The Water Authority was quickly able to send the final pieces of the infrastructure puzzle to Calgary to speed the city’s pipeline repairs. Photo: San Diego County Water Authority pipeline failureThe Water Authority was quickly able to send the final pieces of the infrastructure puzzle to Calgary to speed the city’s pipeline repairs. Photo: San Diego County Water Authority

San Diego Region ‘Not Immune’ to Calgary Pipeline Failure

As soon as the Water Authority’s Martin Coghill heard about a catastrophic pipeline failure in Calgary two weeks ago, he knew how distressing it could be.

“When they’re in a situation where they call us for help from over 1,600 miles away, that’s a bad, bad day,” Coghill said.

The Water Authority was quickly able to send the final pieces of the infrastructure puzzle to Calgary to speed the city’s repairs. But Coghill, the Water Authority’s asset management manager, knows that similar problems could quickly impact San Diego County.

“In our aqueduct system, there are 80 miles of pre-stressed concrete cylinder pipe,” Coghill said. “That’s the same type of pipe that suffered catastrophic failure in Calgary.”

See how the Water Authority helped keep the water flowing in Calgary.

Pipeline failure potential in San Diego

The Water Authority experienced the same kind of problem in 1979, when pre-stressed pipes failed in the region for the first time, impacting the county’s water supply.

In response to that failure, the Water Authority spent the past 42 years relining 48 miles of pre-stressed pipe – or 60% of that type of pipe in the system – through a process called steel relining. That ongoing investment has significantly decreased the risk to the region’s water supply.

The catastrophic break in Canada led many across North America to recognize the unique space that water infrastructure plays in their daily life. As Kerry Black, a civil engineering professor at the University of Calgary said in a CBC interview, “when it breaks, it’s the first thing you’ll complain about but it’s the last thing you want to pay for.”

Across the United States, the potential for pipeline failure is an ongoing weakness, according to the American Society of Civil Engineers. It gave the nation’s water utilities a C- grade in its most recent national infrastructure report card in 2021. “Unfortunately, the system is aging and underfunded. There is a water main break every two minutes and an estimated six billion gallons of treated water lost each day in the U.S., enough to fill over 9,000 swimming pools,” said ASCE.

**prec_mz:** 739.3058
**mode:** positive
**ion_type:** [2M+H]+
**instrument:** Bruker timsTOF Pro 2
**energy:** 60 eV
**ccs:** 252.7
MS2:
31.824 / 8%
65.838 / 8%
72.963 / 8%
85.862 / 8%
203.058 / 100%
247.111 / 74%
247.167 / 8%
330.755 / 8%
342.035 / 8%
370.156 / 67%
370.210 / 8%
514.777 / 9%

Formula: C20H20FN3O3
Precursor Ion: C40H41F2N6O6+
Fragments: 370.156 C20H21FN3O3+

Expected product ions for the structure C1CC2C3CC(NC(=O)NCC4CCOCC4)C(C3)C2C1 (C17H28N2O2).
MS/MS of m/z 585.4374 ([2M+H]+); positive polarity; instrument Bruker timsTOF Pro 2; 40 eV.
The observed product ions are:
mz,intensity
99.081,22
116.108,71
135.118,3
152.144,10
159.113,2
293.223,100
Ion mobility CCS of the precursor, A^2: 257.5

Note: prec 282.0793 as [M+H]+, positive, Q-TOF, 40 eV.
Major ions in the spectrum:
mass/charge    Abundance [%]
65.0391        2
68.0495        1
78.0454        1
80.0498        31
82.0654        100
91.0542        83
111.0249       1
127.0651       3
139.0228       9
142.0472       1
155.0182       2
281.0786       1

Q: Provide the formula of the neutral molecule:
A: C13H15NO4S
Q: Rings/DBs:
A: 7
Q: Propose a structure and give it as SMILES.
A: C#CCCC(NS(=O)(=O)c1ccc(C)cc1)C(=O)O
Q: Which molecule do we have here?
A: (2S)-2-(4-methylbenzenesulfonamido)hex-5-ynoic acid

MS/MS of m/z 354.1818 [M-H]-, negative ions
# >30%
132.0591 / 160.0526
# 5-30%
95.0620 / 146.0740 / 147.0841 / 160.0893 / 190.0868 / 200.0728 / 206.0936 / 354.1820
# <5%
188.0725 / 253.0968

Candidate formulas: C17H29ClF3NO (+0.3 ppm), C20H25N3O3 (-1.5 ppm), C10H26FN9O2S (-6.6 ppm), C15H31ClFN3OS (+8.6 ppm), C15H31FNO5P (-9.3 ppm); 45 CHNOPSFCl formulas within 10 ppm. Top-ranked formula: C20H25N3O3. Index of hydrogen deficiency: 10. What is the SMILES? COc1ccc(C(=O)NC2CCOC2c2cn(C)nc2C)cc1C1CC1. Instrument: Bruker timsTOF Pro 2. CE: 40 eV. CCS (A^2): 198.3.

Investing in critical infrastructure upgrades in San Diego County

The Calgary pipeline failure provided a reminder about the unique space water infrastructure plays in daily life. Photo: San Diego County Water Authority

The Calgary pipeline failure provided a reminder about the unique space water infrastructure plays in daily life. Photo: San Diego County Water Authority

Coghill knows that even with all the advancements and investments in inspection and monitoring technologies, there are still gaps in the Water Authority’s ability to see problems coming. “Despite these technologies, we only have tools to actively monitor about two-thirds of the things that can go wrong with pre-stressed pipe,” Coghill said. “We’re not immune from a failure.”

For the Water Authority, protecting against a break in San Diego County happens on two parallel tracks and involves investing in critical infrastructure upgrades and testing.

“There are two roads we go down,” Coghill said. “One is a proactive approach in which every two years we re-evaluate what sections of the pre-stressed pipe are the next priorities based on risk and consequence of failure. That is put into the recommendation for the upcoming budget cycle for rehabilitation using steel liners. The other one is a more reactive approach, which I call the ‘imminent failure watch.’”

Modern tools track down early warning signs

That’s where the Water Authority’s installation of acoustic fiber optic cable allows engineers to hear a localized problem starting in real time, allowing the Water Authority to shut things down to fix the problem, and ideally with enough time to prevent a break.

This parallel track methodology has served the organization well since 2006—the last time a major failure of a prestressed pipe occurred—and in 2022, in response to data recorded by the acoustic monitoring system, identified the need for an urgent repair in the Bonsall area.

Coghill summarized the risks for our region. “Provided that we maintain a commitment to steel relining our prestressed pipe, and we maximize the use of available technologies, we are doing everything we possibly can to manage this type of pipe.”